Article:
Business Leaders Speak Out on Tax Crackdown

Critics say Obama's offshore tax shelter crackdown will only hurt U.S. interests

ByABC News
May 4, 2009, 2:02 PM

May 4, 2009 — -- Members of the business community today are starting to sound off in opposition to President Obama's new plan to crack down on offshore tax evasion, denouncing the initiative as a "foolish" program that would do more harm than good.

Critics argue the president's effort to raise taxes on the overseas profits of U.S. companies could damage U.S. multinational corporations.

"His proposals would put American corporations at a great disadvantage, which is a very foolish policy in a competitive global marketplace," said Dan Mitchell of the Cato Institute.

Announced earlier today, the Obama administration's two-part plan would remove tax deductions for companies that take jobs overseas and reduce the amount of taxes lost to overseas tax havens.

"If financial institutions won't cooperate with us, we will assume that they are sheltering money in tax havens and act accordingly," Obama said in announcing the plan today in Washington, adding that the government will also hire 800 new IRS agents to enforce it.

Opposition had already started to build this afternoon, shortly after the president announced the new plan.

"There certainly will be opposition," predicted Phil West, an attorney with the international law firm Steptoe & Johnson LLP.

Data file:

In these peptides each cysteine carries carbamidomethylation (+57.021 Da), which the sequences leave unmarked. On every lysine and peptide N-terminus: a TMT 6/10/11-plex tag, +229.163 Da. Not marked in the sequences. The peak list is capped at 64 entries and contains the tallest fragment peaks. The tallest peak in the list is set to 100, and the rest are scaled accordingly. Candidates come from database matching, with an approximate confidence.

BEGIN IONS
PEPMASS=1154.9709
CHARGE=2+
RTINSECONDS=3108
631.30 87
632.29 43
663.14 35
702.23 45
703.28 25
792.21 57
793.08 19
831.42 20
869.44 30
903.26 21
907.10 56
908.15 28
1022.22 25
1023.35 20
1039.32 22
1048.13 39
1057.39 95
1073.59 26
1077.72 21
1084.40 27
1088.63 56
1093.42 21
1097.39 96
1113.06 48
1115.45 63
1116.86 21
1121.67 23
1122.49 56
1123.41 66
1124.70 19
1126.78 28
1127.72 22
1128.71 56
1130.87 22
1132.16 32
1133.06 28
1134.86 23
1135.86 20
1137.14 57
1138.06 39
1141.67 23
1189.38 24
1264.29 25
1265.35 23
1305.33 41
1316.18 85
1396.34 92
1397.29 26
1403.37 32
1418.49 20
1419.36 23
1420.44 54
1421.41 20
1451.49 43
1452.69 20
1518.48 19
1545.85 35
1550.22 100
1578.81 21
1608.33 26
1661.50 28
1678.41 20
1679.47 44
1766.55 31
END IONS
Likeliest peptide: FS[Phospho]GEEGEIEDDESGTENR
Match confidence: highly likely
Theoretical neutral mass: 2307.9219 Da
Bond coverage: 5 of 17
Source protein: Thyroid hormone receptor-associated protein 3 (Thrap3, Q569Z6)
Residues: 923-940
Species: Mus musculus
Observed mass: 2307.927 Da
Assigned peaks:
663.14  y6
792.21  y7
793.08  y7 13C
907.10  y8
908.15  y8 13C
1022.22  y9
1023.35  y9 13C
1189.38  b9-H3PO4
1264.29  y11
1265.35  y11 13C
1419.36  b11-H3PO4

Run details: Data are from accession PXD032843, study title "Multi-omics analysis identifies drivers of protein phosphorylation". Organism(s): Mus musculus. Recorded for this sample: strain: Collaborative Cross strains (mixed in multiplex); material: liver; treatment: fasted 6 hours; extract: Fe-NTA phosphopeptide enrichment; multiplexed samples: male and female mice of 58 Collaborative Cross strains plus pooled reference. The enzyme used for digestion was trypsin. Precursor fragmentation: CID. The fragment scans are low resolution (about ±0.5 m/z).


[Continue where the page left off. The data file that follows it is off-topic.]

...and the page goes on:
West, who served as international tax counsel for the Treasury Department under President Clinton, summarized what the opposition would argue.

"It's not fair to treat U.S. businesses worse than their foreign competitors," he said. "A lot of foreign competitors have the benefit of more liberal tax systems, and when you put U.S. companies at a competitive disadvantage, you're going to hurt the U.S. economy at the time when it can least afford it."

Senior administration officials said Sunday that in 2004, the last year that they have records for, U.S. multinational corporations raked in $700 billion in foreign earnings but paid only $16 billion in taxes -- a paltry 2.3 percent. They say the new proposals would help save $210 billion over the next decade.

"The way we make our businesses competitive is not to reward American companies operating overseas with a roughly 2 percent tax rate on foreign profit, a rate that costs taxpayers tens of billions of dollars a year," Obama stated. "The way to make American businesses competitive is not to let some citizens and businesses dodge their responsibility, while ordinary Americans pick up the slack."